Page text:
Connie Ladyman recalls a time she had taken her then 10-year-old daughter, Morgan Ladyman, to see Mary Poppins on Broadway. The pair watched the actress float down on the stage in front of them.
Several years later, Ladyman landed the role of Mary Poppins in a production at Gibault Catholic High School during her sophomore year.
“I remember sitting in the audience crying tears of happiness not ever thinking Morgan would someday be floating down in front of an audience,” Connie Ladyman said.
Now, the junior communication sciences and disorders major will participate in the Celebration of Music, a competition showcasing young talent from across America, as a singing talent.
The Celebration of Music is a talent competition hosted by Ethan Bortnick, a young musician whose career was kickstarted by the Public Broadcasting Service. Bortnick created the competition in order “to give young musicians the same opportunities that PBS afforded him” as a kid.
Morgan auditioned for this competition by submitting a video after a friend of hers in the theater department shared the opportunity with her.
Morgan has been singing competitively since she was a young girl. She has auditioned for several talent competition shows including The Voice, where she received three callbacks, America’s Got Talent, where she received one callback, and American Idol.
Morgan made it in the top 40 participating in the St. Louis Teen Talent competition and even won the 92.3 WIL competition in 2014 as a freshman in high school. As a reward for winning the 92.3 WIL competition, Ladyman opened for several artists at the Jinglefest Concert at the Family Arena in St. Charles, Missouri.
This win came after a loss of the same competition the year before which caused Morgan to seek out the assistance of Joe Zarkie, a vocal coach, who encouraged her to join a teen band. For their first gig, she had to learn 40 songs in the span of two weeks.
“She looked so natural,” Zarkie said. “I am in awe, even today, when I watch those videos, realizing that was her very first performance with the band.”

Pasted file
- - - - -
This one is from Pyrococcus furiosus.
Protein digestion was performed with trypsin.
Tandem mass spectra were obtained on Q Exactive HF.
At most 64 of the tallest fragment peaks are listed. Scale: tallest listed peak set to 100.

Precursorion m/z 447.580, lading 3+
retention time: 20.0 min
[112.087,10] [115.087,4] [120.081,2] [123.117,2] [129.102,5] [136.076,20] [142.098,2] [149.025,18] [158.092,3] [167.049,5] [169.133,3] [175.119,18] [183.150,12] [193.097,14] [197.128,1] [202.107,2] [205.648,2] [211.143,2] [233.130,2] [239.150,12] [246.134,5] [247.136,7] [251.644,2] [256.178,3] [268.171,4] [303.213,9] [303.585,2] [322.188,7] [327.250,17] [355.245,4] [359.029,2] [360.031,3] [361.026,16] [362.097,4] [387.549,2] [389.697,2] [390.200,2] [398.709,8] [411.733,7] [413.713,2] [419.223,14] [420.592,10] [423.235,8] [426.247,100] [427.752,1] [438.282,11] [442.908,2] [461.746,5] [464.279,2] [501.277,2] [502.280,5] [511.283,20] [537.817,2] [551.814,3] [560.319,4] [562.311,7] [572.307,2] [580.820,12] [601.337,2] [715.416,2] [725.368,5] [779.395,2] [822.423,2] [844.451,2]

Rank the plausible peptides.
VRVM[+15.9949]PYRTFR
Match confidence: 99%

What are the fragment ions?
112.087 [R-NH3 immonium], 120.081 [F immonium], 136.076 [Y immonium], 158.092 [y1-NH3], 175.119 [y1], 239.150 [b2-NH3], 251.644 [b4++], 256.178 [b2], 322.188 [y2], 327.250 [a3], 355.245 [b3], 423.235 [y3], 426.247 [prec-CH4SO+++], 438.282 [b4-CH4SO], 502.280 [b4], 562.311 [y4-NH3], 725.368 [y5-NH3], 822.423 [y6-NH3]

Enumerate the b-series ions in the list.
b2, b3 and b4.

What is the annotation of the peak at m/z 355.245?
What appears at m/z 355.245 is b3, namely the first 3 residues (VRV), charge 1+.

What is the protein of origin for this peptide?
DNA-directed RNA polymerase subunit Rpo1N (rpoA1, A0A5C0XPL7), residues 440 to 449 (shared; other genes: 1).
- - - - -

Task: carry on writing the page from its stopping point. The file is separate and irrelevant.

Those performances and competitions mean more to Morgan than just success.
“I loved every single one of these,” Morgan said. “While I did not win every one, I truly think the reason I loved being a part of them was simply just experiencing the love of music with so many other people.”
Zarkie, who continues to work with Morgan, recognizes her passion and determination for singing, but also her kindness.
“I believe the most valuable asset Morgan has is her faith and willingness to help anyone who needs it,” Zarkie said. “On top of everything else, she has a heart of gold. I have worked with hundreds of students in my lifetime and without a doubt, Morgan is my number one favorite.”
Although Morgan’s main focus is on singing, she is a woman of many talents. She also plays the piano, flute and guitar.
“I have been playing the piano since I was 5,” Morgan said. “I could not even reach the pedals. I played the flute from fourth to eighth grade, but I do not play that too much now. And I just recently started learning how to play guitar.”
Much of Morgan’s interest in music stems from her childhood when she constantly sang karaoke with her grandpa and performed in musicals, starting the summer after fifth grade. Since then, she has starred in at least three shows a year and performed with bands in restaurants and festivals across the St. Louis area.
Morgan’s mom, Connie, even took it upon herself to take her daughter to New York City once a month to see a Broadway show through the half-price ticket booth.
Though her parents have supported her passion for music, Morgan said her parents are not musical themselves.
“Going to New York City with my mom and seeing all of the shows on Broadway definitely had something to do with me falling in love with the art of music,” Ladyman said. “But everyone always asks me if either of my parents sing and my answer to that is ‘Heck no!’ I am not exactly sure where my love for music came from, but it is definitely not hereditary.”
Ladyman’s inspiration springs from those who love music as much as she does, she said.
“I really turn towards musicians and artists that are in it for the real reason, to spread love and joy through music,” Ladyman said. “I look up to any musician that truly puts their heart and soul into everything they do.”
Although Ladyman has experienced success in her musical career, she remains grounded and recognizes and appreciates where she comes from and what she has.
“Go Bears!” Ladyman said. “I am super excited to embark on the L.A. journey and cannot wait to experience the industry out there. However, my heart is forever here at Missouri State.”